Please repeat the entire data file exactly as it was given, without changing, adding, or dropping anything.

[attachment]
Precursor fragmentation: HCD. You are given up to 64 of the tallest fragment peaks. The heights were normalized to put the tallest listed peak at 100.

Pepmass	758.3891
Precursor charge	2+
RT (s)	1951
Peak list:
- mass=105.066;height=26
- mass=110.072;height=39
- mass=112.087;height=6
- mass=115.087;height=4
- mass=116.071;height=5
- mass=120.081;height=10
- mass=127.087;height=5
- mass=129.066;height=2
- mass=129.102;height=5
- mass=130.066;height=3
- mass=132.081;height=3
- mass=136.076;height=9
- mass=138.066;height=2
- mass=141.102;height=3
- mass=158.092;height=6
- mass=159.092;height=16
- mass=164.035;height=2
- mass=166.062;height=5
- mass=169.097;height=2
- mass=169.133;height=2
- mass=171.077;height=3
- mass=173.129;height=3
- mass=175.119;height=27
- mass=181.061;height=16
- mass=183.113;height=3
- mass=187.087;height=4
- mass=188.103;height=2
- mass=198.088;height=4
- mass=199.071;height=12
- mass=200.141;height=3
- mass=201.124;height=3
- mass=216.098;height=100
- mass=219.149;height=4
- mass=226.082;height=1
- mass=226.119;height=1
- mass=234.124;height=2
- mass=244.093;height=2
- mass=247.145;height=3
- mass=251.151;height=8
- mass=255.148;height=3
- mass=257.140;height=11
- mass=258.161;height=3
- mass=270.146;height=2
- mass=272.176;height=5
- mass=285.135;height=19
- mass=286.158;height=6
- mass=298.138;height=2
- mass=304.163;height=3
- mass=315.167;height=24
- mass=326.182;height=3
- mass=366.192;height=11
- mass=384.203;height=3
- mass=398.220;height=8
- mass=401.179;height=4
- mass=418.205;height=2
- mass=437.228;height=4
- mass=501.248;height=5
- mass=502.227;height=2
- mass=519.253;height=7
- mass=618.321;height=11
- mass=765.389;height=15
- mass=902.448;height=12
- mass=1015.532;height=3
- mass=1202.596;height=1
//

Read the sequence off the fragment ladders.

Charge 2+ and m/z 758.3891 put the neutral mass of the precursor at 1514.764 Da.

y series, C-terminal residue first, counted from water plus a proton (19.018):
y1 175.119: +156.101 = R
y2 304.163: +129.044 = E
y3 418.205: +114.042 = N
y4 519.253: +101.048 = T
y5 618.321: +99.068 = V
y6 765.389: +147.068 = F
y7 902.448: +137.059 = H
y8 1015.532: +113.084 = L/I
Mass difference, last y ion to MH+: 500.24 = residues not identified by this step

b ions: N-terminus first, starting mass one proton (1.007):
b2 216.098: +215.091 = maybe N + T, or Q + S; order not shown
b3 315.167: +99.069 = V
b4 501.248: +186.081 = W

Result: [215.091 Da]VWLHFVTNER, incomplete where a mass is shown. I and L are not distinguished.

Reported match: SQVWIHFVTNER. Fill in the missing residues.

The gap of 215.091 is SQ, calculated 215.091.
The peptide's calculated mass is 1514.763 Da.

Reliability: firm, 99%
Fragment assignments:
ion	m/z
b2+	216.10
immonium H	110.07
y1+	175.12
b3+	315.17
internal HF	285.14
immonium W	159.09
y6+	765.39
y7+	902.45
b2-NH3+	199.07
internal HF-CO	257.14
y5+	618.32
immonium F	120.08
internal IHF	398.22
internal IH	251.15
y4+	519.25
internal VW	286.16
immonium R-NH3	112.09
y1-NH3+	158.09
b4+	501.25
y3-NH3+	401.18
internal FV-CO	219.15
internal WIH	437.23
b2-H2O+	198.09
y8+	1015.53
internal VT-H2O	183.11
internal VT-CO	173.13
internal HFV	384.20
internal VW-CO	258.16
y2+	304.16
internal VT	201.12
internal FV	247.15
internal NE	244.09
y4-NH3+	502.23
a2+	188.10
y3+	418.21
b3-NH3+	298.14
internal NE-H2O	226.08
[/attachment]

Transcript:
Precursor fragmentation: HCD. You are given up to 64 of the tallest fragment peaks. The heights were normalized to put the tallest listed peak at 100.

Pepmass	758.3891
Precursor charge	2+
RT (s)	1951
Peak list:
- mass=105.066;height=26
- mass=110.072;height=39
- mass=112.087;height=6
- mass=115.087;height=4
- mass=116.071;height=5
- mass=120.081;height=10
- mass=127.087;height=5
- mass=129.066;height=2
- mass=129.102;height=5
- mass=130.066;height=3
- mass=132.081;height=3
- mass=136.076;height=9
- mass=138.066;height=2
- mass=141.102;height=3
- mass=158.092;height=6
- mass=159.092;height=16
- mass=164.035;height=2
- mass=166.062;height=5
- mass=169.097;height=2
- mass=169.133;height=2
- mass=171.077;height=3
- mass=173.129;height=3
- mass=175.119;height=27
- mass=181.061;height=16
- mass=183.113;height=3
- mass=187.087;height=4
- mass=188.103;height=2
- mass=198.088;height=4
- mass=199.071;height=12
- mass=200.141;height=3
- mass=201.124;height=3
- mass=216.098;height=100
- mass=219.149;height=4
- mass=226.082;height=1
- mass=226.119;height=1
- mass=234.124;height=2
- mass=244.093;height=2
- mass=247.145;height=3
- mass=251.151;height=8
- mass=255.148;height=3
- mass=257.140;height=11
- mass=258.161;height=3
- mass=270.146;height=2
- mass=272.176;height=5
- mass=285.135;height=19
- mass=286.158;height=6
- mass=298.138;height=2
- mass=304.163;height=3
- mass=315.167;height=24
- mass=326.182;height=3
- mass=366.192;height=11
- mass=384.203;height=3
- mass=398.220;height=8
- mass=401.179;height=4
- mass=418.205;height=2
- mass=437.228;height=4
- mass=501.248;height=5
- mass=502.227;height=2
- mass=519.253;height=7
- mass=618.321;height=11
- mass=765.389;height=15
- mass=902.448;height=12
- mass=1015.532;height=3
- mass=1202.596;height=1
//

Read the sequence off the fragment ladders.

Charge 2+ and m/z 758.3891 put the neutral mass of the precursor at 1514.764 Da.

y series, C-terminal residue first, counted from water plus a proton (19.018):
y1 175.119: +156.101 = R
y2 304.163: +129.044 = E
y3 418.205: +114.042 = N
y4 519.253: +101.048 = T
y5 618.321: +99.068 = V
y6 765.389: +147.068 = F
y7 902.448: +137.059 = H
y8 1015.532: +113.084 = L/I
Mass difference, last y ion to MH+: 500.24 = residues not identified by this step

b ions: N-terminus first, starting mass one proton (1.007):
b2 216.098: +215.091 = maybe N + T, or Q + S; order not shown
b3 315.167: +99.069 = V
b4 501.248: +186.081 = W

Result: [215.091 Da]VWLHFVTNER, incomplete where a mass is shown. I and L are not distinguished.

Reported match: SQVWIHFVTNER. Fill in the missing residues.

The gap of 215.091 is SQ, calculated 215.091.
The peptide's calculated mass is 1514.763 Da.

Reliability: firm, 99%
Fragment assignments:
ion	m/z
b2+	216.10
immonium H	110.07
y1+	175.12
b3+	315.17
internal HF	285.14
immonium W	159.09
y6+	765.39
y7+	902.45
b2-NH3+	199.07
internal HF-CO	257.14
y5+	618.32
immonium F	120.08
internal IHF	398.22
internal IH	251.15
y4+	519.25
internal VW	286.16
immonium R-NH3	112.09
y1-NH3+	158.09
b4+	501.25
y3-NH3+	401.18
internal FV-CO	219.15
internal WIH	437.23
b2-H2O+	198.09
y8+	1015.53
internal VT-H2O	183.11
internal VT-CO	173.13
internal HFV	384.20
internal VW-CO	258.16
y2+	304.16
internal VT	201.12
internal FV	247.15
internal NE	244.09
y4-NH3+	502.23
a2+	188.10
y3+	418.21
b3-NH3+	298.14
internal NE-H2O	226.08